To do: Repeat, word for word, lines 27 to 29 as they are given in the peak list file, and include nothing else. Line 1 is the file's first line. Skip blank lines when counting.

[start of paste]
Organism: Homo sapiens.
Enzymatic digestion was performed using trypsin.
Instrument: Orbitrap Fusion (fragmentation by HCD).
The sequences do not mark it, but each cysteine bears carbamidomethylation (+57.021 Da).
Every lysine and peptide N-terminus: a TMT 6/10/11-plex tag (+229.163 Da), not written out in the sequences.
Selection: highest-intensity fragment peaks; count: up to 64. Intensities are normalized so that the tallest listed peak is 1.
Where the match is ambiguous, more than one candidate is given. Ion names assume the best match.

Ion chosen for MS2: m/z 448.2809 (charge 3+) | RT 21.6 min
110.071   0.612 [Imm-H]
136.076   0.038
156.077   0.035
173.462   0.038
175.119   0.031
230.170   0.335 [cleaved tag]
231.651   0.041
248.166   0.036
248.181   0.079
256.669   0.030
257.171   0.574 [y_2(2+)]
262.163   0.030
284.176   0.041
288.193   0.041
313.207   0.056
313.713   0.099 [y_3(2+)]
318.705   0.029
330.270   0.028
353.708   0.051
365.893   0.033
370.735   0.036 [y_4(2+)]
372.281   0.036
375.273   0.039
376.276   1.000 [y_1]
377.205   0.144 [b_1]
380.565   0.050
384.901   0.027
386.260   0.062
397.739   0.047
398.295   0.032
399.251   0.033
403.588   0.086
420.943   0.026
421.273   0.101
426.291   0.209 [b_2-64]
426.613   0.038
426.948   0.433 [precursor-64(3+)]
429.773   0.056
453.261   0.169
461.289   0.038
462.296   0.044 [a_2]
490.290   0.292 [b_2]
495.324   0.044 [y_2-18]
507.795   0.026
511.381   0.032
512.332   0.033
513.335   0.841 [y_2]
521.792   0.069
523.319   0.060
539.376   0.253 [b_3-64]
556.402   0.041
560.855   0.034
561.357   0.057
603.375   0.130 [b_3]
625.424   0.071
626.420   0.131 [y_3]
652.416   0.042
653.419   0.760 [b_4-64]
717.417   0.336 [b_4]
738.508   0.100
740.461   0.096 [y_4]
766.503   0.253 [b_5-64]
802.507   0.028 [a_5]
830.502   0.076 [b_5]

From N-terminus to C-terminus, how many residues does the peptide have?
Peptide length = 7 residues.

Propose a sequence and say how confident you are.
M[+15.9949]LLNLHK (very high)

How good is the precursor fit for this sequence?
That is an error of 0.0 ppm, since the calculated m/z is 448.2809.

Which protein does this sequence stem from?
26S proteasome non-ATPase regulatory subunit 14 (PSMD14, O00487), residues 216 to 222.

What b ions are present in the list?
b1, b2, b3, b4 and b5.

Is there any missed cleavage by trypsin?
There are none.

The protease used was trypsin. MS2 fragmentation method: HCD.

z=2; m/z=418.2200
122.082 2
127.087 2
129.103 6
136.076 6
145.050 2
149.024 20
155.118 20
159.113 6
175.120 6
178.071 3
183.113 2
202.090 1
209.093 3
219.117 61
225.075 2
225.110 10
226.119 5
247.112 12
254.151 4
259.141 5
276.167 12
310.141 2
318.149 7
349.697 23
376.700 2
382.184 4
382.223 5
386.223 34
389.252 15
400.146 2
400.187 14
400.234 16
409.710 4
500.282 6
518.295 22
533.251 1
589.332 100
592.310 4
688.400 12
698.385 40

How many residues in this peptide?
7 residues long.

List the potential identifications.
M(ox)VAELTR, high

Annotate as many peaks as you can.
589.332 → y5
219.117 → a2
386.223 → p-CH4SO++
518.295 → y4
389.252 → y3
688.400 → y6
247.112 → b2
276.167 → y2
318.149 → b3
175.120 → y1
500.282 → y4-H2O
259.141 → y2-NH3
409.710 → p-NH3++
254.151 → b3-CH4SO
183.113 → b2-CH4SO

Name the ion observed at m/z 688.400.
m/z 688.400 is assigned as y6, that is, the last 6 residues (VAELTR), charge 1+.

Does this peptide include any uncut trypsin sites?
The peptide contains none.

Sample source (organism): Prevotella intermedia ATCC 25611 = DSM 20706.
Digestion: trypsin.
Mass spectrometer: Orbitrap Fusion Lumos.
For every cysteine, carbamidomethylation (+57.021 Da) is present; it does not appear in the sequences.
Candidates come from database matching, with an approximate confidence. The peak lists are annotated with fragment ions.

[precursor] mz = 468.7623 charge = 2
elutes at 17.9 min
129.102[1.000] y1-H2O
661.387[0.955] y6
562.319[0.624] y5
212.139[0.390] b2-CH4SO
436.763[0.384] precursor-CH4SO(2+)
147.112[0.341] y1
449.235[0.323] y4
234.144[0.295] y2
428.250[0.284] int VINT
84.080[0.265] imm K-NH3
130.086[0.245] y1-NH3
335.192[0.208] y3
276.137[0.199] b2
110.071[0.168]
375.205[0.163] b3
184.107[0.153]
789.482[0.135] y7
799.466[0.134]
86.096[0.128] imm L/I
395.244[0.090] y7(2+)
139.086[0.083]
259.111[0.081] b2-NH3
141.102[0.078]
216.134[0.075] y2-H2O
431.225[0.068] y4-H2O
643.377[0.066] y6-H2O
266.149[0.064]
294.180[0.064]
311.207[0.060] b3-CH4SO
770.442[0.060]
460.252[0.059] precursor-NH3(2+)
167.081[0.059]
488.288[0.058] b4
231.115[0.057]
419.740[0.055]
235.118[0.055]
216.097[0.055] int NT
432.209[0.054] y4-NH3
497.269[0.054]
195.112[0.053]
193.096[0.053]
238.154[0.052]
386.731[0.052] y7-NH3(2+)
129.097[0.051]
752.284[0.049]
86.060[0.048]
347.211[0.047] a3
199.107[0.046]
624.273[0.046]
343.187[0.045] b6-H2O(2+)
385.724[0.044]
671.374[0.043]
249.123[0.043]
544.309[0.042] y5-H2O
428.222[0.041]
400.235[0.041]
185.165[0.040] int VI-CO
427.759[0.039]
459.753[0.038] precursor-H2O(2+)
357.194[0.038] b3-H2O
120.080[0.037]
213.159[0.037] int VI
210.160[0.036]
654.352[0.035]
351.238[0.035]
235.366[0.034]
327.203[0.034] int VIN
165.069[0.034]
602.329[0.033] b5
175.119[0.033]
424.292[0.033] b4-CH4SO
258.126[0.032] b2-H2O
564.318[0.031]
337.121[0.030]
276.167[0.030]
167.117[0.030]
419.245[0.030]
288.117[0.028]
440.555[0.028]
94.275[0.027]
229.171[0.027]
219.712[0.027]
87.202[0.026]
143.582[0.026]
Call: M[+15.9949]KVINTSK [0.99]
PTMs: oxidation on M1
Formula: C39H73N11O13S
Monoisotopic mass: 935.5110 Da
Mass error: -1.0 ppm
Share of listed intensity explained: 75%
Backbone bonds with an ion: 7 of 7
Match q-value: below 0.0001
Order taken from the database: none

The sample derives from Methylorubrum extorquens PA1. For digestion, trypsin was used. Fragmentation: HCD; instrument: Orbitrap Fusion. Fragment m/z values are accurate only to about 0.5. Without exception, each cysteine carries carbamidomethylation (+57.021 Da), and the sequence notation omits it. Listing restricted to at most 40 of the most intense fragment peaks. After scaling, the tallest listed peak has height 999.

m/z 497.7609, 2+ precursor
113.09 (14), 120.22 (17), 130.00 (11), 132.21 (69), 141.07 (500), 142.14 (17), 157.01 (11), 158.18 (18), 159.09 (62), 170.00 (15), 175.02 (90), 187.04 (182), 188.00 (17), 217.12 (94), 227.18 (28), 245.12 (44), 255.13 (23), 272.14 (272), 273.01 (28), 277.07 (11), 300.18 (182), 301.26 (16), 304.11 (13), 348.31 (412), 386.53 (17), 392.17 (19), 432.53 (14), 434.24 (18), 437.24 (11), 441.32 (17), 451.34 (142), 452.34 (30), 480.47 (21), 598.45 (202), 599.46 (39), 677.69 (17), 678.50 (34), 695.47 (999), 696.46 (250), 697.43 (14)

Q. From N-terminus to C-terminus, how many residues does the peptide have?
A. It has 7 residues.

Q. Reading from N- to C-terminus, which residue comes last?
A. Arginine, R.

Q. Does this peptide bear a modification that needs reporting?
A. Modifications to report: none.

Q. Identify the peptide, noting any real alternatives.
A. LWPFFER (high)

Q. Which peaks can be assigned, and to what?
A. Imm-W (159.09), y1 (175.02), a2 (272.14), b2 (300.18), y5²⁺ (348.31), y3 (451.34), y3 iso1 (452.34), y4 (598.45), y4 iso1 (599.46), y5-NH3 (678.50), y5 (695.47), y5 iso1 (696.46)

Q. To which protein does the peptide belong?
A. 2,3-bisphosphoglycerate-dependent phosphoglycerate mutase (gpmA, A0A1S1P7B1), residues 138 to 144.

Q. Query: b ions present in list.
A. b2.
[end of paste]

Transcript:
353.708   0.051
365.893   0.033
370.735   0.036 [y_4(2+)]